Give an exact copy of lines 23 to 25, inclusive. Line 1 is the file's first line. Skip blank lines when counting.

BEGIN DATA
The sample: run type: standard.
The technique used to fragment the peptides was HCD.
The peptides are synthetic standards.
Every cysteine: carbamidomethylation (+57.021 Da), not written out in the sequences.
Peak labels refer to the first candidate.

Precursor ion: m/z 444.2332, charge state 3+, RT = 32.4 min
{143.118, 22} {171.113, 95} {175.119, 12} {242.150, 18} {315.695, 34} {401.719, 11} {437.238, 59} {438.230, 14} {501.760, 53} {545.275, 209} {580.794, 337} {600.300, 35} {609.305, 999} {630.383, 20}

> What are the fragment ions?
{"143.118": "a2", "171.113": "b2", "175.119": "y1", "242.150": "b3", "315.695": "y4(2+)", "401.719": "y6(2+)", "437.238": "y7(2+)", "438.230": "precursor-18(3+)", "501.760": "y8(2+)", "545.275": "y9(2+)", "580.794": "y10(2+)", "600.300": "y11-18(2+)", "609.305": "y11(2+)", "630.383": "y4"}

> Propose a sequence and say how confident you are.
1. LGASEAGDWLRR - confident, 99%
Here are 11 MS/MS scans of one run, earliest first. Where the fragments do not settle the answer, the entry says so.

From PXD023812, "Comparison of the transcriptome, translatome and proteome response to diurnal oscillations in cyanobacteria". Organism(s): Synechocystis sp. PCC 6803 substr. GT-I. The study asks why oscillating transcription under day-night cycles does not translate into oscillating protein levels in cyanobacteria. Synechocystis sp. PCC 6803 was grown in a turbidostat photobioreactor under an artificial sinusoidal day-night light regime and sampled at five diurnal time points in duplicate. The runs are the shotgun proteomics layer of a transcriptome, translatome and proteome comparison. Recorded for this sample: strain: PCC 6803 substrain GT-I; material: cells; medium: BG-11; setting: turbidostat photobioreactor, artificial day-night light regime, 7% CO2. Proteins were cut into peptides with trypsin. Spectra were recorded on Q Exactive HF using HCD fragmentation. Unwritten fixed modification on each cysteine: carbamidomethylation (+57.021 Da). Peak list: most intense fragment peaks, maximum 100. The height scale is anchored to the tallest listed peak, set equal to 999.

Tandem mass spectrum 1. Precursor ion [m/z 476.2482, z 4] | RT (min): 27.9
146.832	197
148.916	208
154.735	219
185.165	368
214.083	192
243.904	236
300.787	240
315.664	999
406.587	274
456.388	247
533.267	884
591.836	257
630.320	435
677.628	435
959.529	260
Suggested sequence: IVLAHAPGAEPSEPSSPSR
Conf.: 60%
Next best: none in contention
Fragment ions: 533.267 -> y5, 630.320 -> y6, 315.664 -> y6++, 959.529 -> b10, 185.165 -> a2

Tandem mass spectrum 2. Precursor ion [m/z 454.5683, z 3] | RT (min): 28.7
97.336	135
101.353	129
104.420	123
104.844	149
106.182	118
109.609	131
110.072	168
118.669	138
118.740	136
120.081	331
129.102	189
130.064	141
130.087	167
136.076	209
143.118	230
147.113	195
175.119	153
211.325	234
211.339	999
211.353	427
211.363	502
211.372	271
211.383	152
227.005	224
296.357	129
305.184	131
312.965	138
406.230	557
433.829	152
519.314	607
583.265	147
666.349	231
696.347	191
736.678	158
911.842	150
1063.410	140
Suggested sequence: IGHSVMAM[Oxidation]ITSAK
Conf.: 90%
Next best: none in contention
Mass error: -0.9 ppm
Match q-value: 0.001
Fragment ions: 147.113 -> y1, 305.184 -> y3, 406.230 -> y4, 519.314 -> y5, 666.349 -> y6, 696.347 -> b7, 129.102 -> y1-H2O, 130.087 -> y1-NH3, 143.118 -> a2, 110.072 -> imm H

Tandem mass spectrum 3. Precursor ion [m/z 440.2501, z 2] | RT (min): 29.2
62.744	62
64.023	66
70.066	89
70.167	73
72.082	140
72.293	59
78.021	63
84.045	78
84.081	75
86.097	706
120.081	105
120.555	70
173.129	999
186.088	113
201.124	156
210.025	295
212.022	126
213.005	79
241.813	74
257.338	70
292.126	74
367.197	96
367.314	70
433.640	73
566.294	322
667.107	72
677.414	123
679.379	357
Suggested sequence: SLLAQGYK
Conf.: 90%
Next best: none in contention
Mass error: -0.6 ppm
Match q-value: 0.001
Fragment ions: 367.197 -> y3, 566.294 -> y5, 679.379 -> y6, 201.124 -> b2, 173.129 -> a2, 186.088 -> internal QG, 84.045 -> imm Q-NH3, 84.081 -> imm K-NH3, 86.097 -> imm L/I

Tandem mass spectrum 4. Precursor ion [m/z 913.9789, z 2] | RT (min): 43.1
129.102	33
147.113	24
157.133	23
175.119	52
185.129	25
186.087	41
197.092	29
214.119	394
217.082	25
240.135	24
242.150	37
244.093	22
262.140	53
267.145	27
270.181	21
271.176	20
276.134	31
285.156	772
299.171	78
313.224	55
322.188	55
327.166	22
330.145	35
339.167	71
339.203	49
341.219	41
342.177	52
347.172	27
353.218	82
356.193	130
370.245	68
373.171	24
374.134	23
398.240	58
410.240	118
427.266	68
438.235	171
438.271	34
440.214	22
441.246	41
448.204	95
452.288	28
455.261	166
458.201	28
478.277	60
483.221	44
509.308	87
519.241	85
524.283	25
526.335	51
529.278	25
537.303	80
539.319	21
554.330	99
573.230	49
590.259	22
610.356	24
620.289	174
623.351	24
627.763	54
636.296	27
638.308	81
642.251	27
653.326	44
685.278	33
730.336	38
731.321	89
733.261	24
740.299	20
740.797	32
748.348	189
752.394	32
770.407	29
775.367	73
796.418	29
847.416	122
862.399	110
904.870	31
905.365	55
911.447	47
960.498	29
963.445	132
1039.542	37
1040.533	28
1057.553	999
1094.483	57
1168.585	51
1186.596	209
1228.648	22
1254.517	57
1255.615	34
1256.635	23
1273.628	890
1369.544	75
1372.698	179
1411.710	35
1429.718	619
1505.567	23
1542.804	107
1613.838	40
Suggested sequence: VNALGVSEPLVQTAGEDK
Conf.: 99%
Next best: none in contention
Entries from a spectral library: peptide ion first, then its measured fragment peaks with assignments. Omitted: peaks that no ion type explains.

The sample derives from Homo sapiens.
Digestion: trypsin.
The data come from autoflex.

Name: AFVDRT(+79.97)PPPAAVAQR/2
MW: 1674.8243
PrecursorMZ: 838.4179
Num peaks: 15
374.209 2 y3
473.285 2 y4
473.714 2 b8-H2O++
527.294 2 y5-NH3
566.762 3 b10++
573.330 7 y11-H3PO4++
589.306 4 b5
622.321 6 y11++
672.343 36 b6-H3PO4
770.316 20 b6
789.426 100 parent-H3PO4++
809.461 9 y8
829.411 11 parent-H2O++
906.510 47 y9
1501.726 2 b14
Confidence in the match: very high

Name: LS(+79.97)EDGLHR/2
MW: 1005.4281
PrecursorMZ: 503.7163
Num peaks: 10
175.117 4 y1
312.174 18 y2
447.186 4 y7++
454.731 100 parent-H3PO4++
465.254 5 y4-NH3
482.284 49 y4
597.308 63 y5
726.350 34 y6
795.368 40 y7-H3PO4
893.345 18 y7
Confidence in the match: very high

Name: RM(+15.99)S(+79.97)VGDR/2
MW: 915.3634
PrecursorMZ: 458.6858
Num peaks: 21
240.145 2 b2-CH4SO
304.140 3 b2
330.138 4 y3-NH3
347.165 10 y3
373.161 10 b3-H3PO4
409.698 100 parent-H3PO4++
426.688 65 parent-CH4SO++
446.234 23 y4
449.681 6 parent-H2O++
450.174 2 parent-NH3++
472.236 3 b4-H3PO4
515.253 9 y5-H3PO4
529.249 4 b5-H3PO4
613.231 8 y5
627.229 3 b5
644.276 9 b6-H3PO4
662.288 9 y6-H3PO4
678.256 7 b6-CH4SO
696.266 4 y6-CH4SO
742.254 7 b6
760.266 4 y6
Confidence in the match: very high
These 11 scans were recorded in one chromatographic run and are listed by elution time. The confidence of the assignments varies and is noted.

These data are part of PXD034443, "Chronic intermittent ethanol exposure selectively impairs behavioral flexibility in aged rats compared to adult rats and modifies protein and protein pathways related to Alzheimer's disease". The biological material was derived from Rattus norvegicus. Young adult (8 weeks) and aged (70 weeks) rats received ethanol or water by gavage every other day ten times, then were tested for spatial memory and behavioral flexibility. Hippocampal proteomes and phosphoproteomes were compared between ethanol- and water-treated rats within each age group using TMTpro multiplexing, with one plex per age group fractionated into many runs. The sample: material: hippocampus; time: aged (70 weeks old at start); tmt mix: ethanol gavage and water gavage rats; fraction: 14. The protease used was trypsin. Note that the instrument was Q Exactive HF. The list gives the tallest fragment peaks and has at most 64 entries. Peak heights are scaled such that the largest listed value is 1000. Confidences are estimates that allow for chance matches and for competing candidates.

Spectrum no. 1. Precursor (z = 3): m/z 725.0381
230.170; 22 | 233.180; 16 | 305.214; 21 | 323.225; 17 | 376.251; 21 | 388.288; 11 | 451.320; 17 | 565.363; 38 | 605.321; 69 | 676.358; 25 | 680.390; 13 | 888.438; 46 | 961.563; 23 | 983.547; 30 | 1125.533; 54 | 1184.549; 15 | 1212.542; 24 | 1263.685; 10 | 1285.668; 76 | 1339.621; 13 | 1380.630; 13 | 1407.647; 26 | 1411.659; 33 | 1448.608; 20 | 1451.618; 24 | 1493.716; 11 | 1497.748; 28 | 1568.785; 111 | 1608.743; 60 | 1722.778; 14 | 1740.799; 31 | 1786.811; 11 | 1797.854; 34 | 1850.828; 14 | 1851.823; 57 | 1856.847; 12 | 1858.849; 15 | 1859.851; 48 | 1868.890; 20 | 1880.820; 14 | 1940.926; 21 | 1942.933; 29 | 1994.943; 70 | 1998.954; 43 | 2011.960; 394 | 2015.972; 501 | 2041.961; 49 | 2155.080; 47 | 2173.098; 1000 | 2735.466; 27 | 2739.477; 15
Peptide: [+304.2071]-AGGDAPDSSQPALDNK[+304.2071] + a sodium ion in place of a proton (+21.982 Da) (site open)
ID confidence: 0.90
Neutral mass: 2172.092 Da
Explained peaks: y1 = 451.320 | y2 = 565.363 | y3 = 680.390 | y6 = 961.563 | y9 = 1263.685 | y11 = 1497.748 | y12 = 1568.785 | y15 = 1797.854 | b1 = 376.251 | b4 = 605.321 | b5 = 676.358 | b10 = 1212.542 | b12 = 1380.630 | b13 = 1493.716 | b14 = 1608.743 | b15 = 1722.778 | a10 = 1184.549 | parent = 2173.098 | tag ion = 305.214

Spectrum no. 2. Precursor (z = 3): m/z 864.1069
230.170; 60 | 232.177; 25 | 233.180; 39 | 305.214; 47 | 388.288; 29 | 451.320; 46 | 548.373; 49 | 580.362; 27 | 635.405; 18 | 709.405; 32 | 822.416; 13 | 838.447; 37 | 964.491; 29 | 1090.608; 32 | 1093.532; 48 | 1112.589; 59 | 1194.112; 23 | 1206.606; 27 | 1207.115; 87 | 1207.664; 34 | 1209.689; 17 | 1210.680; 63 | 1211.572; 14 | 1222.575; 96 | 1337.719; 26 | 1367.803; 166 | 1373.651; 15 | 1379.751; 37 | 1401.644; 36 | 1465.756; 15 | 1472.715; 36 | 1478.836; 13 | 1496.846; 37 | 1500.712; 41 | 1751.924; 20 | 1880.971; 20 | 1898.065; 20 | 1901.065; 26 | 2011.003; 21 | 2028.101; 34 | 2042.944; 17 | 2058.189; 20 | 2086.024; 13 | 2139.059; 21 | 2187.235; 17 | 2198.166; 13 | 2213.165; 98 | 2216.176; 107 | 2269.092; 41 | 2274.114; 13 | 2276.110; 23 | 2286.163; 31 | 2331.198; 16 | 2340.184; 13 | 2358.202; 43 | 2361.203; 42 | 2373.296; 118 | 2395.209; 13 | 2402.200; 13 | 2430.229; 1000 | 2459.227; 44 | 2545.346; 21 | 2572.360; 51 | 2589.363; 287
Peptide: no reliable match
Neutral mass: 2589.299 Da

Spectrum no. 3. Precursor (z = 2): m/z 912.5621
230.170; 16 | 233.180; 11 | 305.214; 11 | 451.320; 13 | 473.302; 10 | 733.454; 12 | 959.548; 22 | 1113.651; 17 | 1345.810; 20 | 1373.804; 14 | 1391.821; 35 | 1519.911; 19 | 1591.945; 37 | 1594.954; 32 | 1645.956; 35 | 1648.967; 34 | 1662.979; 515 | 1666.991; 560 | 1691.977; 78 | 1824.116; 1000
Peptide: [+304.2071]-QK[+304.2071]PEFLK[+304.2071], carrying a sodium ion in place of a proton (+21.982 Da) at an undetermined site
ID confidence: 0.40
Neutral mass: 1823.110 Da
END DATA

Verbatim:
406.587	274
456.388	247
533.267	884